Page:Dictionary of National Biography volume 32.djvu/416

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Legge
Legge
410

happy re-establishment (ib. p. 282). The Prince of Orange had already sent Dartmouth orders to come to the Nore with the mater part of the fleet. Accordingly after James's second flight he brought the fleet into the river, and on 10 Jan. 1688-9 was relieved from the command.

It may well be that Dartmouth was wanting in energy and force of character; but he had been true to James as long as James was true to himself; when, on James's flight, he was left without orders, he accepted the constitutional rule of the lords spiritual and temporal. Though on 2 March he took the oath of allegiance, it was to the king de facto, with—we may fairly believe—a reservation in favour of the king de jure, should he return. That he conspired to bring about that return is, of course, possible, that he conspired to hand the defences of the country over to the French is in the highest degree improbable. This accusation was brought against him in 1691; he was arrested and committed to the Tower, but the charge is unsupported by any evidence worthy of the name. That he, the lifelong friend and adherent of James, should be suspected was a matter of course, and his imprisonment was continued on the chance of obtaining some evidence against him. He died in the Tower of a fit of apoplexy, 25 Oct. 1691. He married, apparently about 1668–70 (ib. p. 16), Barbara, daughter and coheiress of Sir Henry Archbold of Abbots Bromley, Staffordshire; and by her — who survived him (d. 1718) — had issue one son, William [see Legge, William, first Earl of Dartmouth], and seven daughters. His portrait, by Sir Peter Lely, is in the possession of the present Earl of Dartmouth; another, anonymous, is in the Painted Hall at Greenwich.

[Campbell's Lives of the Admirals, ii. 618; Charnock's Biog. Nav. i. 281; Naval Chronicle, xxviii. 177; Burchett's Transactions at Sea; Dartmouth MSS. in the Eleventh Report of the Historical MSS. Commission, App. v.; Memoirs relating to the Lord Torrington (Camden Soc.); Pepys's Journal and Corresp.; Burnet's Hist. of his own Time; Dalrymple's Memoirs of Great Britain and Ireland; Macaulay's Hist. of England; Devon's Vindication of Lord Dartmouth; Collins's Peerage, 1768, iv. 308; Doyle's Baronage.]

J. K. L.


LEGGE, GEORGE, third Earl of Dartmouth (1755–1810), statesman, born 3 Oct. 1765, son of William, the second earl [q. v.], by Frances Catherine, only daughter and heiress of Sir Charles Gunter Nicholl, K.B., was edncated at Eton and Christ Church, Oxford, where he matriculated 22 Oct. 1771, and was created M.A. 3 July 1775, and D.C.L. 28 Oct. 1778. He entered the House of Commons 5 June 1778 as member for Plymouth, and in the succeeding parliament represented the county of Stafford, his courtesy title being Lord Lewisham. He made his maiden speech 17 March 1779 against the bill for the relief of protestant dissenters, and afterwards (25 Nov.) moved an address to the throne. He supported the government on the rupture with Holland in January 1781; in 1782 he was appointed lord of the bedchamber to the Prince of Wales, in 1783 lord warden of the stannaries, retiring from office upon the dismissal of Fox and Lord North in the same year. On 19 May 1801 he was made president of the board of control, having been sworn of the privy council the preceding 17 March, and 15 June following e was summoned to the House of Lords, in his father's lifetime, as Baron Dartmouth, but never sat as such. He took his seat as Earl of Dartmouth 29 Oct. 1801. In 1802 (15 Aug.) he was made lord steward of the household, and in 1804 (14 May) lord chamberlain. He was an official trustee of the British Museum (1802–10), K.G. (1805), and colonel of the loyal Birmingham regiment of volunteers. He died in Cornwall on 1 Nov. 1810, and was buried on the 24th in the family vault in Trinity Church, Minories, London.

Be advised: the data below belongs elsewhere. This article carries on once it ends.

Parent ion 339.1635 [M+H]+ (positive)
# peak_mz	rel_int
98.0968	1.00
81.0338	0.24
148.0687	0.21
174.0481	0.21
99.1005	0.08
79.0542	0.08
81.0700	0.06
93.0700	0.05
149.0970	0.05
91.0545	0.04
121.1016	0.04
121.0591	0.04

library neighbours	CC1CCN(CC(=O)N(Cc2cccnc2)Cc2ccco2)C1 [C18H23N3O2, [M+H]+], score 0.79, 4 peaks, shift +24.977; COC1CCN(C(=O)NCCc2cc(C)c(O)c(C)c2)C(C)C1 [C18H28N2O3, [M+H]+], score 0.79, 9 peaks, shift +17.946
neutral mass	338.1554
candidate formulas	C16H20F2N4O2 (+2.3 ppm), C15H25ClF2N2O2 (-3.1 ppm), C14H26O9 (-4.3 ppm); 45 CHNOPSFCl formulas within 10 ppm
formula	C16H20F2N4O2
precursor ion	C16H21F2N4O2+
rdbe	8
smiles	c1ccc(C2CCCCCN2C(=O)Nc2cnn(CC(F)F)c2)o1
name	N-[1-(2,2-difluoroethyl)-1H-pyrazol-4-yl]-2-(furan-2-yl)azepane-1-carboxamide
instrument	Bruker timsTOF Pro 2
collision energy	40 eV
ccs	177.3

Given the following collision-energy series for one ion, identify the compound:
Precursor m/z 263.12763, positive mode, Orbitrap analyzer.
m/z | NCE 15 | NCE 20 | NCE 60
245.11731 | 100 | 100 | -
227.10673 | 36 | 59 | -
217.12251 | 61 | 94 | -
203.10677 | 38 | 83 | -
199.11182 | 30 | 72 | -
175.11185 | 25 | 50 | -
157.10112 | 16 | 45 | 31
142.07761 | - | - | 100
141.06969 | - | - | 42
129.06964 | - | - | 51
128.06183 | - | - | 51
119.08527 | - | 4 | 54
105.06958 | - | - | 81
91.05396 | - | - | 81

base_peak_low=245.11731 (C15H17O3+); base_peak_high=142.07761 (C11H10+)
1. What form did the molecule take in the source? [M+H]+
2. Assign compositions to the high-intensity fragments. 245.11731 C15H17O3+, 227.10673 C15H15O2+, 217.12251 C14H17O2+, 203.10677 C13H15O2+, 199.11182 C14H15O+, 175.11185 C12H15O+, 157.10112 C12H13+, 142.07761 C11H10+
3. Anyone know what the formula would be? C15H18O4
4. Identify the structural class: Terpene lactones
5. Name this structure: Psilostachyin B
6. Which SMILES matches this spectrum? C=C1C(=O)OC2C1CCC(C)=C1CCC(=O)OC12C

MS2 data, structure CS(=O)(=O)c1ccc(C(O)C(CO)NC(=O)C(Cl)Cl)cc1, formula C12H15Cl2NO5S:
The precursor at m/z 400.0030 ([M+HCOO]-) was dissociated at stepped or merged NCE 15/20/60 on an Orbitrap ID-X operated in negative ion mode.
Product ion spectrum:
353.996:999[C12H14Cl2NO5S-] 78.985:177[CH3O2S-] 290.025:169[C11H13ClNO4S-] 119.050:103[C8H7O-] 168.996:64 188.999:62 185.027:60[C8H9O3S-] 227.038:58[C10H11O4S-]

He married, 24 Sept. 1782, Lady Frances Finch, daughter of Heneage, third earl of Aylesford, by whom he had five sons and nine daughters. He was succeeded by his eldest son, William.

[Gent. Mag. 1810, pt. ii. p. 500; Foster's Alumni Oxon.; Georgian Era, i. 557; Parl. Hist. xx. 307, xxi. 1084; Beatson's Polit. Index, i. 456, ii. 386; Courthope's Hist. Peerage; Collins's Peerage (Brydges), iv. 123; Doyle's Official Baronage; Lords' Journ. xliii. 395; Haydn's Book of Dignities, ed. Ockerby; Diary and Correspondence of Charles Abbot, Lord Colchester, i. 615.]

J. M. R.


LEGGE, HENEAGE (1704–1759), judge, second son of William, first earl of Dartmouth [q. v.], by Lady Anne Finch, third daughter of Heneage Finch, first earl of Aylesford [q. v.], born in March 1703–4, was admitted a member of the Inner Temple in 1723, and called to the bar in 1728. On 12 Dec. 1734 he was appointed steward of Lichfield, in February 1739–40 he took silk, and the same year was elected a bencher of his inn; in 1743 he was appointed counsel to the admiralty and auditor of Greenwich Hospital. In June 1747 Legge was raised to the exchequer bench, in succession to Sir James Reynolds [q. v.] At the Oxford assizes in March 1752 he tried the case of the parricide, Mary Blandy [q. v.] Legge's charge to the jury and